MATCH(lookup_value, lookup_array [,match_type])

Returns the position of a value in a list, table or cell range.

lookup_valueThe value you want to find.
lookup_arrayThe single column (or single row) of cells containing possible lookup values.
match_type(Optional) The number specifying the type of match performed:
1 = largest value <= "lookup_value" (default)
0 = first value = "lookup_value"
-1 = smallest value >= "lookup_value"

Remarks

* For an illustrated example refer to the page under Lookup Functions.
* This function is not case sensitive when searching for text strings.
* The "lookup_value" is the value you want to match in the "lookup_array".
* The "lookup_value" can be a value (number, text, or logical value) or a cell reference.
* If "lookup_value" is text, then it can also include the two wildcard characters (*) and (?).
* The "lookup_array" can be a cell reference or an array.
* If "lookup_array" references more than a single column of cells, then #N/A is returned.
* If "lookup_array" references more than a single row of cells, then #N/A is returned.
* If "lookup_array" references a multi dimensional array, then #N/A is returned.
* If "match_type" is left blank, then 1 is used.
* If "match_type" = 1, then the position of the largest value less than it, is returned.
* If "match_type" = 1, then "lookup_array" must be sorted into ascending order (-1, 0, 1, a, A, FALSE, TRUE).
* If "match_type" = -1, then the position of the smallest value greater than it, is returned.
* If "match_type" = -1, then "lookup_array" must be sorted into descending order (TRUE, FALSE, A, a, 1, 0, -1).
* If "match_type" = 0 and "lookup_value" does not exist in the "lookup_array", then #N/A is returned.
* If "match_type" = 0, then "lookup_array" does not have to be sorted.
* If "match_type" > 0, then 1 is used.
* If "match_type" < 0, then, -1 is used.
* You can use the HLOOKUP function to return a value in the same column.
* You can use the VLOOKUP function to return a value in the same row.
* You can use the INDEX function to return the intersection of a row and a column.
* You can use the OFFSET function to return a value in an offset position.
* You can use the CHOOSE function to return the value in a list based on an index number.
* For the Microsoft documentation refer to support.office.com

 ABCDE
1=MATCH(10,B1:B7) = 2535AppleStrawberry
2=MATCH(10,B1:B7,1) = 21030BananaPeach
3=MATCH("Cherry",D1:D7) = 31525CherryOrange
4=MATCH(13,B1:B7) = 22020LemonLemon
5=MATCH("Cherrys",D1:D7) = 32515OrangeCherry
6=MATCH(13,B1:B7,0) = #N/A3010PeachBanana
7=MATCH("Cherrys",D1:D7,0) = #N/A355StrawberryApple
8=MATCH(13,C1:C7,-1) = 5    
9=MATCH("Cherrys",E1:E7,-1) = £4.00    
10=MATCH(2,B1:B7,1) = #N/A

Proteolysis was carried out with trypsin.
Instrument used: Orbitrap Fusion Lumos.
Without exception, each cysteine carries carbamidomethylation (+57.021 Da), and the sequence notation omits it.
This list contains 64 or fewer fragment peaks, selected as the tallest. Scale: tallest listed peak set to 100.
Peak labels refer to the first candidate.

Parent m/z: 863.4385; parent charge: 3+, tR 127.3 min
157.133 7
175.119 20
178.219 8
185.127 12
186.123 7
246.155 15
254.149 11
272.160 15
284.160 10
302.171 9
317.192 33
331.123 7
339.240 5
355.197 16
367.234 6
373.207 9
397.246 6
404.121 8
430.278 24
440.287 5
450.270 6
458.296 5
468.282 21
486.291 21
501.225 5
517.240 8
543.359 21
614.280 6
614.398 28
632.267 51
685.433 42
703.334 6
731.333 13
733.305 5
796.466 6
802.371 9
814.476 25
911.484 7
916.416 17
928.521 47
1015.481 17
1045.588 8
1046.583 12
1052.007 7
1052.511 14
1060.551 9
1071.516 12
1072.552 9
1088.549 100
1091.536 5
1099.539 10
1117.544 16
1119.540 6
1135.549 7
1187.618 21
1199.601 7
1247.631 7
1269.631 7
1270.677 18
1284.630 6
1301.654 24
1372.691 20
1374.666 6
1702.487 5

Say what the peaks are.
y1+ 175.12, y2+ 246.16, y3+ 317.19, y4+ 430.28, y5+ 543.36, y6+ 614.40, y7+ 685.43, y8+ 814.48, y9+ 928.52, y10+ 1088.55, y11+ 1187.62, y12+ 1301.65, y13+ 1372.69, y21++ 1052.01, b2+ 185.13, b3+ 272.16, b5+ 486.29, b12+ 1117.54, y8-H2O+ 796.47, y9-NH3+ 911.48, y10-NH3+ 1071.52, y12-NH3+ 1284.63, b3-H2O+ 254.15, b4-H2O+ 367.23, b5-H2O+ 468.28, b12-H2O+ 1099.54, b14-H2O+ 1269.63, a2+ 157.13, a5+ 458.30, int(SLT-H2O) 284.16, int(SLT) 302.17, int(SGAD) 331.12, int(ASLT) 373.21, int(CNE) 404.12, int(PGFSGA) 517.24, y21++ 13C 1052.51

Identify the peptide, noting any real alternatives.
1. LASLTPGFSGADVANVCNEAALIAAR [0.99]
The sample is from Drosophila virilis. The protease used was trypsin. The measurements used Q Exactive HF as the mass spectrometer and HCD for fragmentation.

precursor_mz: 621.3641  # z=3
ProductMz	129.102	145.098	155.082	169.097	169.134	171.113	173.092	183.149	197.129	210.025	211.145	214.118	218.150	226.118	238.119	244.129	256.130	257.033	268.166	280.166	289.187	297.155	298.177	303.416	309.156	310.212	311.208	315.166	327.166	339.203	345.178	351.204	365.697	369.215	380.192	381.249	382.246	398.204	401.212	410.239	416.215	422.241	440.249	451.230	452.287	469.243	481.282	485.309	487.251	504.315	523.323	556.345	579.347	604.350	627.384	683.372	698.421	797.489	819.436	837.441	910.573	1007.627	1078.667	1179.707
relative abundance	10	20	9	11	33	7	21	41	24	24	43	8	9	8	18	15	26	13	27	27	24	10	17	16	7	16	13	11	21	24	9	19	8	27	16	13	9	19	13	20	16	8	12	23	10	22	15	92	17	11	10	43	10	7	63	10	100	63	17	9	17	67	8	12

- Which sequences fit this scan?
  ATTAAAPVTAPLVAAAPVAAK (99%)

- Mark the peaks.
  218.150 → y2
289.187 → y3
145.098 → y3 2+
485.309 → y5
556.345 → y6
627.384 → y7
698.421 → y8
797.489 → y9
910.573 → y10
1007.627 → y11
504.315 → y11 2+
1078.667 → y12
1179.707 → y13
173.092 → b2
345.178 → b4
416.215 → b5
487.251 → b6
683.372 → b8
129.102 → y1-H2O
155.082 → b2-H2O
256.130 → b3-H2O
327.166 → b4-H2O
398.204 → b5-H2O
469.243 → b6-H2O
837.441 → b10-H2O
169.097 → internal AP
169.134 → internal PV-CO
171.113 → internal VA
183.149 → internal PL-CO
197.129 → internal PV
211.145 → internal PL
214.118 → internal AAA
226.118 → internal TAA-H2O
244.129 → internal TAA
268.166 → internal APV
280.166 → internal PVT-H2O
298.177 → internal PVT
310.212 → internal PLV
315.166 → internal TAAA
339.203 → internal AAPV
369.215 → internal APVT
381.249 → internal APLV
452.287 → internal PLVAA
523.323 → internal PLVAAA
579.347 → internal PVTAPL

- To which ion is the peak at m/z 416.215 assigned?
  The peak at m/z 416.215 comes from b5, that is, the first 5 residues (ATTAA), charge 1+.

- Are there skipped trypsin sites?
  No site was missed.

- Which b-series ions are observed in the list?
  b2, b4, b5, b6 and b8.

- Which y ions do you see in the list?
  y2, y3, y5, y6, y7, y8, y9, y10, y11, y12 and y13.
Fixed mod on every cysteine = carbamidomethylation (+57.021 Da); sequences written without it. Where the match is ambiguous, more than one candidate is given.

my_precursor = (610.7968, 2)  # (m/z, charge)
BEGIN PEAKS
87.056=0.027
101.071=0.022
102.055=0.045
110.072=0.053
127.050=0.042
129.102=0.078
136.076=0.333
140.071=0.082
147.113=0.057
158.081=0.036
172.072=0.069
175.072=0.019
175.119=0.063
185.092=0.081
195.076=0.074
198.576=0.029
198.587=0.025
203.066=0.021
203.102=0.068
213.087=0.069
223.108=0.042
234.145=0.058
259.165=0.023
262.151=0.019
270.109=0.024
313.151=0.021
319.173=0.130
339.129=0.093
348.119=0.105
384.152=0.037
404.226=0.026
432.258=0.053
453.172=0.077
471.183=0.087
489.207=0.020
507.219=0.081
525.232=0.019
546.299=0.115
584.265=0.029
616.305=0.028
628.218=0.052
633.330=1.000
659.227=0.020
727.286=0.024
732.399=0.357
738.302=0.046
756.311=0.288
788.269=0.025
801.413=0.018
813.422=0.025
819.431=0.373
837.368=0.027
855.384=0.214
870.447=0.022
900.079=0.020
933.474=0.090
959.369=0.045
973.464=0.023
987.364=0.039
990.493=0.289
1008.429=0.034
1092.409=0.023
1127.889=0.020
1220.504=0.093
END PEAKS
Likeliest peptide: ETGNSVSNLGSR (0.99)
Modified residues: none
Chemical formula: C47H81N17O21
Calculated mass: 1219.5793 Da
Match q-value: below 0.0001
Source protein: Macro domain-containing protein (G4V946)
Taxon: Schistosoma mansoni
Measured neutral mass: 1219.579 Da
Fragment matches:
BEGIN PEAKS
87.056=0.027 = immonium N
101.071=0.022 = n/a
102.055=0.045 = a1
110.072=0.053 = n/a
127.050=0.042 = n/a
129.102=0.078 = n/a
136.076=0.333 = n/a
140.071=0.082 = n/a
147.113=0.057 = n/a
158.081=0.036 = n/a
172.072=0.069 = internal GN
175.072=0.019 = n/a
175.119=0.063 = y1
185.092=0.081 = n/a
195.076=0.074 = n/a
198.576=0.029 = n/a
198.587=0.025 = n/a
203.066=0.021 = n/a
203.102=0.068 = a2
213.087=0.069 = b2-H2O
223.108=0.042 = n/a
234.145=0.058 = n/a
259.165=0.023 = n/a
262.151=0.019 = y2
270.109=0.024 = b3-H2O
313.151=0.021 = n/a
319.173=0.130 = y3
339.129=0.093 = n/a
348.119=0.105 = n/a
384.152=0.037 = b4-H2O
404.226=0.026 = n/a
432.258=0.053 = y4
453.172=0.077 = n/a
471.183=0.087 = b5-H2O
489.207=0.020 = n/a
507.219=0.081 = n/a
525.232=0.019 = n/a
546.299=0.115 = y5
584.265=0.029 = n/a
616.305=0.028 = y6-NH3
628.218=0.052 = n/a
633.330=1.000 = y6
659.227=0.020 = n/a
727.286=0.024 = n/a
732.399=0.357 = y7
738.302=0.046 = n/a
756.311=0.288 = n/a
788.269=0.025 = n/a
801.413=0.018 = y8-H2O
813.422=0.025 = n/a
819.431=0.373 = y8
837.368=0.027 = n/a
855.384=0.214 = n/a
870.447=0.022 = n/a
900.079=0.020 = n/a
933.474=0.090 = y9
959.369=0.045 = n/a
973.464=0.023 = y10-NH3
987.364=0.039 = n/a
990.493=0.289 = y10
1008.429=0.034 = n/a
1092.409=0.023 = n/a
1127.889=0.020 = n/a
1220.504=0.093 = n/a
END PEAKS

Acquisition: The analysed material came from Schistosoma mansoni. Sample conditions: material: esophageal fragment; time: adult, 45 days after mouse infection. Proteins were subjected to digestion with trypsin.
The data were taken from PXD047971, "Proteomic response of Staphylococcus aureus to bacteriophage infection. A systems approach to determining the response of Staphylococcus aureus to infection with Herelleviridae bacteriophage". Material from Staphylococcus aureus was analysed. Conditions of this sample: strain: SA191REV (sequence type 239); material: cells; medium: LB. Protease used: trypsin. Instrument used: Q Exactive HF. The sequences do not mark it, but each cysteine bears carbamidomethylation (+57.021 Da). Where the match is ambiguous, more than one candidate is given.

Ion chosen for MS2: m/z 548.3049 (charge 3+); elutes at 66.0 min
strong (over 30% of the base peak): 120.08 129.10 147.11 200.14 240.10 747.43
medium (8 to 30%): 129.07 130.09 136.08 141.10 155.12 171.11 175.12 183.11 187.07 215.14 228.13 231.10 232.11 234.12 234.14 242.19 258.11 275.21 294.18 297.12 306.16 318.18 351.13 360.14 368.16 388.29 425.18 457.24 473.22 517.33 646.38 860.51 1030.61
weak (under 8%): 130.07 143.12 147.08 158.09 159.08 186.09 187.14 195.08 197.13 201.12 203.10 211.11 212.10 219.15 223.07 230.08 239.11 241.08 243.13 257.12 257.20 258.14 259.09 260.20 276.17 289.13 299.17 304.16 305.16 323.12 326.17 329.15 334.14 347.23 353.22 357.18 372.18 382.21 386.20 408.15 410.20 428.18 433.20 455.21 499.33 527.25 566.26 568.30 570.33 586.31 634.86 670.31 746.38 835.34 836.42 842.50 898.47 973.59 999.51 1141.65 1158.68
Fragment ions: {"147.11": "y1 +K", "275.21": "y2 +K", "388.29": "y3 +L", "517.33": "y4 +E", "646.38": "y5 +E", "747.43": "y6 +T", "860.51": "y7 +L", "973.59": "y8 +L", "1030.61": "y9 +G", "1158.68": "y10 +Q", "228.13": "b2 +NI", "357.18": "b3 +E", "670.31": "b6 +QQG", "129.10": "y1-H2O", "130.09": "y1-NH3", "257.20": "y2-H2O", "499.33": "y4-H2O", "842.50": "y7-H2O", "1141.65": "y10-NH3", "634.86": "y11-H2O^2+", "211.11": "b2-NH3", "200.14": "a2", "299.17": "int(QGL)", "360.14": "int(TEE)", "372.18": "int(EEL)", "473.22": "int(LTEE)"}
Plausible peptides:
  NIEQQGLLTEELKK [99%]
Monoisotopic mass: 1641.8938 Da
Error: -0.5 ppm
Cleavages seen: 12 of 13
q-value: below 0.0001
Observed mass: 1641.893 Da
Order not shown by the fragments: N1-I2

11=MATCH(40,B1:B7,1) = £7.00    
12=MATCH(2,C1:C7,-1) = 7    
13=MATCH(40,C1:C7,-1) = #N/A    
14=MATCH(20,B1:B7,10) = 4    
15=MATCH(2,{1,2;3,4;5,6}) = #N/A    
16=MATCH("Cherry",D1:E2) = #N/A    

1 - What is the position of the value 10 in the sorted block of cells.
2 - What is the position of the value 10 in the sorted block of cells. The default "match_type" is 1.
3 - What is the position of the item "Cherry" in the sorted block of cells.
4 - The default "match_type" is 1 so it returns the position of the largest value less than 13, which is 10. (list in ascending order)
5 - The default "match_type" is 1 so it returns the position of the largest value less than "Cherrys" which is "Cherry". (list in ascending order)
6 - The "match_type" is 0 and because the "lookup_value" does not exist, #N/A is returned.
7 - The "match_type" is 0 and because the "lookup_value" does not exist, #N/A is returned.
8 - The "match_type" is -1 so it returns the position of the smallest value greater than 13, which is 15. (list in descending order)
9 - The "match_type" is -1 so it returns the position of the smallest value greater than "Cherrys" which is "Lemon". (list in descending order)
10 - The "match_type" is 1 and because the "lookup_value" is smaller than the first item, #N/A is returned.
11 - The "match_type is 1 and because the "lookup_value" is greater than the last item, 7 is returned.
12 - The "match_type is -1 and because the "lookup_value" is smaller than the last item, 7 is returned.
13 - The "match_type is -1 and because the "lookup_value" is greater than the first item, #N/A is returned.
14 - If the "match_type" > 1, then it is assumed to be 1.
15 - If "lookup_array" is a multi-dimensional array, then #N/A is returned.
16 - If "lookup_array" refers to multiple rows or columns, then #N/A is returned.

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